ST. LOUIS PARK, Minn. (JTA) — Like most Jews involved in a synagogue or minyan, I believe that the ultimate quality and sustainability of the Jewish community will be determined by having a critical mass of people who care about God, Torah and Israel, however defined. Synagogues and their auxiliaries (e.g., youth, sisterhood, older adult groups), in addition to often being the local address for religiosity and spirituality, represent one of the most significant sources of social, educational and financial capital in the Jewish community. And synagogues are one of the last places where the potential for meaningful, multi-generational interaction is possible.
Synagogues often are under-resourced in good times. Now, even with belt tightening, they are at risk. On rabbinical Listserv mailing lists, stories about broken contracts, salary freezes or cuts, layoffs and reduction by attrition for the next several years are legion. Newspapers, network broadcasting, publishing, manufacturing and entertainment — all of these industries are experiencing tectonic shifts. Some will not survive, while those that do will look much different than today.
Without sounding alarmist, the synagogue community is likely experiencing the same kind of fundamental transition. Some will close, others will emerge with a new design.
One key strategy for survival and long-term vitality is ramping up collaboration at the local level. Synagogues and other Jewish institutions in close proximity need to inventory their services and programs, eliminate duplication and add resources through collaboration to fill in the gaps. In these tough times, they need to make it easy for people to participate in synagogue life. They can do so not just by cutting costs, but by pooling resources for the benefit of the Jewish community.
I am well aware of the two central objections to collaboration because I’ve heard them often when raising the issue:
* We’re too competitive to collaborate; we’ll risk losing our members to another synagogue.
* We’re too ideologically different to work together.
My response to the first objection is, “Get over it already!” If your local percentage of synagogue affiliation is 17 percent to 40 percent, which it is in just about every significant Jewish population center in the United States, which is your real competition: the synagogue nearest yours or the consumerist culture that surrounds you?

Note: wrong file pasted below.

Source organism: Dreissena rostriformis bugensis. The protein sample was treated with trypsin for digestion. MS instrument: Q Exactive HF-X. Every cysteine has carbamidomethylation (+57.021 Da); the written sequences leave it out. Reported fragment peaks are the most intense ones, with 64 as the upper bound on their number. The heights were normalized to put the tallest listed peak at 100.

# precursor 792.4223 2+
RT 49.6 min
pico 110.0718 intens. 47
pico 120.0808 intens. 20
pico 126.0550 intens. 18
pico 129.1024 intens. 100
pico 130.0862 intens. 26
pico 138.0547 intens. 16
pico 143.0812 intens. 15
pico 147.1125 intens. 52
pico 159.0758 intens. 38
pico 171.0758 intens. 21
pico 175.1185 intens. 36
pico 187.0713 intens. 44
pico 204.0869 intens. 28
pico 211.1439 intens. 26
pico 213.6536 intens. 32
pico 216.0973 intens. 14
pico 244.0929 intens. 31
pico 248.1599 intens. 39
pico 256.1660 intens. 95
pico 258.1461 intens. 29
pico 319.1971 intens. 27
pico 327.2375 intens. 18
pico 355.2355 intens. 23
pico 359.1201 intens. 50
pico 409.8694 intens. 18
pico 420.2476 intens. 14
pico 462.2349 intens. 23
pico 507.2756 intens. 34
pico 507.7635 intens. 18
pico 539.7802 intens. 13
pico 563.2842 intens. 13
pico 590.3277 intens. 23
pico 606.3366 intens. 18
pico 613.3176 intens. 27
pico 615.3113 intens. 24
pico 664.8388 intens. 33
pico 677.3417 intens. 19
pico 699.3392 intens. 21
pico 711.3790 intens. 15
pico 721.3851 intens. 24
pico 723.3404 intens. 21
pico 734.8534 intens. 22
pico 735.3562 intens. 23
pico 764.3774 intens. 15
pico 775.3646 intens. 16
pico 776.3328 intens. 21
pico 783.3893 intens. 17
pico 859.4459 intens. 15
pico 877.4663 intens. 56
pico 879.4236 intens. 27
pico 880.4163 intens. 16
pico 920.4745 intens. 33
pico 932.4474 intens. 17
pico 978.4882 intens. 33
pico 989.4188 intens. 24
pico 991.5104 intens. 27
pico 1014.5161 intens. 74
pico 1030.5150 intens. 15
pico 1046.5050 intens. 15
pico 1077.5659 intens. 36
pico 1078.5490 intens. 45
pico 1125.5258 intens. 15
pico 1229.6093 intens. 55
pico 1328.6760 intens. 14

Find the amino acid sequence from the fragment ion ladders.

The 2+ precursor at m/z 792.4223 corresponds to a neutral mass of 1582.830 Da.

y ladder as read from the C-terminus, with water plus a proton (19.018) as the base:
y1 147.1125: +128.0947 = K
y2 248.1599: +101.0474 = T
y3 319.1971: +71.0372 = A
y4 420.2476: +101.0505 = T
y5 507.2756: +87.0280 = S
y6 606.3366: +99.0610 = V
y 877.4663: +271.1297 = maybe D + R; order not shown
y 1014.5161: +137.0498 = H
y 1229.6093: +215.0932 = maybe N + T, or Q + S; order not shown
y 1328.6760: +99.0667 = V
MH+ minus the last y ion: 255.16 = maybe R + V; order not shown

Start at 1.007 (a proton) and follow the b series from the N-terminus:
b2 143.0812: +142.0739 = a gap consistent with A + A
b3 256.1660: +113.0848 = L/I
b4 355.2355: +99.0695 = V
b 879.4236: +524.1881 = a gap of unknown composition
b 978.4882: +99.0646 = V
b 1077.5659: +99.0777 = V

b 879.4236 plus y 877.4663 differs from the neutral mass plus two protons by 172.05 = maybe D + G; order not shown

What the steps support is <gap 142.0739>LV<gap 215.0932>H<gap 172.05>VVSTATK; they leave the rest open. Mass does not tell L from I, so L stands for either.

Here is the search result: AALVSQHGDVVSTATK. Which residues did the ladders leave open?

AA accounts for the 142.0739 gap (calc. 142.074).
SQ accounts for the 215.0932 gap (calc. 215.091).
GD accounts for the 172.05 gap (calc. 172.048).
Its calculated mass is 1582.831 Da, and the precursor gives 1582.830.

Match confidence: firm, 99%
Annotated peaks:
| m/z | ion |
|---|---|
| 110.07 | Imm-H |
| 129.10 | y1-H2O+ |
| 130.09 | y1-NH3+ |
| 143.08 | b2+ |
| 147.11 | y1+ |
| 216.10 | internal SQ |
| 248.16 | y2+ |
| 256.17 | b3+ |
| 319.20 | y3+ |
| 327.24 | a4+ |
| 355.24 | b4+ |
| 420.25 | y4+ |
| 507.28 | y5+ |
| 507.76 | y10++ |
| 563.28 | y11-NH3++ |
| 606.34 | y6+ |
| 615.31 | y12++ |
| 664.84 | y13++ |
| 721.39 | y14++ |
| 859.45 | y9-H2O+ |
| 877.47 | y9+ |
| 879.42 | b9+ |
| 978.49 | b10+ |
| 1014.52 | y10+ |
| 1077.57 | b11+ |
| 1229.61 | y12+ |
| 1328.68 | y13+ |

With regard to ideology, here’s a new acronym for our religious lexicon: TIRP-Troubled Ideology Relief Program. Denominational ideology matters to the professional and lay elite of each denomination and plays an important role in expanding spiritual approaches and engaging a multiplicity of individual religious temperaments. But pragmatic factors at the local level, including convenience, cost, educational quality, style of services and the perceived warmth of the synagogue, is what drives synagogue involvement.
At most local levels, ideology does not energize community, it enervates it. So relieve yourself of the trouble about ideology and collaboration because it’s manageable on the local level.
The extent to which national synagogue leadership is really aware of how deep in transition we are and what kind of collective thinking and planning is happening to ensure that synagogues remain viable is unclear. Our current environment creates significant management challenges. Each denomination is responsibly struggling with how to provide valuable services and programs to its member congregations.
While very painful, it’s relatively easy to work on the management of resources during these difficult times because synagogues have limited options from which to choose. But what worries me is that we are not addressing the leadership challenges that are testing synagogues and that we do not have the structures or will to address them.
Management is about working effectively within existing structures, while leadership is about envisioning new ones. And here is why there is a dire need for visionary spiritual leadership:
* The small number of Jews who already describe themselves as religiously observant continue to drop and is now at 1.2 percent, or 2.7 million people, according to the recently released American Religious Identification Survey. (The drop is consistent with another survey reporting that traditional organized religions are playing less of a role in the lives of Americans.)
* Because of the high cost of being Jewish, formative Jewish experiences such as synagogue involvement are increasingly open only to the financially privileged.
* Funding for Jewish causes across the board may shrink by as much as a third in proportion to financial losses in the Jewish community. How do financially demoralized synagogues remain spiritually viable?
With most leaders looking after their own organizational self-interest, who is thinking and working on these broader issues?
Volunteers and professionals at the local level need to take the destiny of their Jewish communities into their own hands. They are best poised to think imaginatively about ways to collaborate to strengthen their own institution while reaching out broadly beyond their own walls.
Solutions cannot be imposed from the top down. However, denominational leaders can support this process by sending a clear message about the imperative of collaboration at the regional and local levels.
Rabbi Hayim Herring is executive director of STAR (Synagogues: Transformation and Renewal). He is writing a book called” Tools for Shuls: A Guide to Make Over Your Synagogue” (www.toolsforshuls.com).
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